Document Detail

Adult survivors of childhood malignant lymphoma are not aware of their risk of late effects.
MedLine Citation:
PMID:  21261507     Owner:  NLM     Status:  Publisher    
Abstract Purpose. Survivors after malignant lymphoma are at high risk of late effects. In order to take full responsibility for their own health they need knowledge about their diagnosis, treatment and risk of late effects. We assessed such knowledge in adult survivors of childhood malignant lymphoma. Material and methods. In 2007-2009 128 five-year survivors after childhood malignant lymphoma participated in a national cross-sectional questionnaire-based survey combined with clinical examination. [Males: 69, females: 59, treatment period 1970-2000, median age (range) at diagnosis: 14 years (0-18), at survey: 32 years (19-55), Hodgkin lymphoma (HL): 84, Non-Hodgkin lymphoma (NHL): 44]. Prior to the clinical examination a semi-structured interview on the survivors' knowledge was conducted by a study nurse. The individual survivors' responses were compared with his/her medical record. Results. One hundred and twenty one reported their diagnosis correctly, seven reported that they had cancer, but could not specify malignant lymphoma. Thirty-three could not differentiate between HL and NHL. One hundred and twenty three reported their treatment modalities correctly (radiotherapy vs. chemotherapy vs. combined). Eighty-five (66%) were not aware of any risks for late effects. The remaining 43 listed at least one of the following late effects; infertility, heart-problems, impaired dental status, hypothyroidism, breast cancer, reduced muscle growth, fatigue and reduced memory or concentration. Thirty-seven survivors who provided additional comments reported that they had received some information about risk of late effects from their therapists. Age at diagnosis or educational level were not associated with knowledge about possible late effects while treatment period was. Conclusions. Norwegian long-term survivors of childhood malignant lymphomas are showing improved level of knowledge of their diagnosis and treatment modalities during the last decade. Still, independent of age at diagnosis and level of education, they are insufficiently aware of their risk of late effects.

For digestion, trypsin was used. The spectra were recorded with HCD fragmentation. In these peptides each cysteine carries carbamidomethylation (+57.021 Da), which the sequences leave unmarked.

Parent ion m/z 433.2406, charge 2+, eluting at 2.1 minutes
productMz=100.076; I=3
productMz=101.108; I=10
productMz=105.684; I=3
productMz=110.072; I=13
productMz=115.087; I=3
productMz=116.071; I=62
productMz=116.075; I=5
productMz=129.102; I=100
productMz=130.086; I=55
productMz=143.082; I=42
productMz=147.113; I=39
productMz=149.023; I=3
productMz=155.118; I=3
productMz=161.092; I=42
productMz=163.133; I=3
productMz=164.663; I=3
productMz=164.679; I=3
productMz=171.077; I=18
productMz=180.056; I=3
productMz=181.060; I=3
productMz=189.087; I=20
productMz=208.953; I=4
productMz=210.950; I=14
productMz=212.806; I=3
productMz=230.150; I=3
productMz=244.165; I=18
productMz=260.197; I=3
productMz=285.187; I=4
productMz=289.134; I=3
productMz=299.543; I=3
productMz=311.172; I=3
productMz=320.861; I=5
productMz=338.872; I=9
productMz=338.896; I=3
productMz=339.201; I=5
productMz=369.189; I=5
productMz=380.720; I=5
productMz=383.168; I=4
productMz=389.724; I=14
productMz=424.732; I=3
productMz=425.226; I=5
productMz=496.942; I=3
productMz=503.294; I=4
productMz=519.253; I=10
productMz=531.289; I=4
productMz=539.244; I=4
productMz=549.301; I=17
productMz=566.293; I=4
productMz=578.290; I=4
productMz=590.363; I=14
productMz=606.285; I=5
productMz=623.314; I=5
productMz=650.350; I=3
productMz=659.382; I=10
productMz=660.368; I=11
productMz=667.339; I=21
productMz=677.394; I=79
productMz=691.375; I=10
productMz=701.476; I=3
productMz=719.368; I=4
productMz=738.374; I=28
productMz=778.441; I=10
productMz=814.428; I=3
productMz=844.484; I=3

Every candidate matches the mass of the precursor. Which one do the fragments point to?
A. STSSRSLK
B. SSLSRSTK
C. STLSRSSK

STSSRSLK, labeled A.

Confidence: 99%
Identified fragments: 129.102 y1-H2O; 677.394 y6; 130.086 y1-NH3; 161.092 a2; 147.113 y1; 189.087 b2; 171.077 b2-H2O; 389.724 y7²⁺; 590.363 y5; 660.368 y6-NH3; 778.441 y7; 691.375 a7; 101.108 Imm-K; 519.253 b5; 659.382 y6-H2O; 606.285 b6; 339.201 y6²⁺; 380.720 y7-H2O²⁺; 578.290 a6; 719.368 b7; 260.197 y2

Siri L Hess; Inga M Jóhannsdóttir; Hanne Hamre; Cecilie E Kiserud; Jon H Loge; Sophie D Fosså
Related Documents :
9850767 - Lipoblastic meningioma. case report.
19703267 - Rosai-dorfman disease isolated to the central nervous system: a report of six cases.
21188067 - Hot tongue on fdg pet scan in a patient of hodgkin's lymphoma undergoing antipsychotic ...
3775637 - Cystic lesions associated with meningiomas.
24262607 - Value of diagnosis imaging in the evaluation of the severity of histological lesions in...
11770017 - Different keratin profiles in craniopharyngioma subtypes and ameloblastomas.
Publication Detail:
Type:  JOURNAL ARTICLE     Date:  2011-1-24
Journal Detail:
Title:  Acta oncologica (Stockholm, Sweden)     Volume:  -     ISSN:  1651-226X     ISO Abbreviation:  -     Publication Date:  2011 Jan 
Date Detail:
Created Date:  2011-1-25     Completed Date:  -     Revised Date:  -    
Medline Journal Info:
Nlm Unique ID:  8709065     Medline TA:  Acta Oncol     Country:  -    
Other Details:
Languages:  ENG     Pagination:  -     Citation Subset:  -    
National Resource Center for Late Effects, Department of Oncology, Oslo University Hospital, Oslo, Norway.
Export Citation:
APA/MLA Format     Download EndNote     Download BibTex
MeSH Terms

From MEDLINE®/PubMed®, a database of the U.S. National Library of Medicine

Previous Document:  Reduction in waiting time for diagnosis and treatment of head and neck cancer - a fast track study.
Next Document:  Detection of EpCAM positive and negative circulating tumor cells in metastatic breast cancer patient...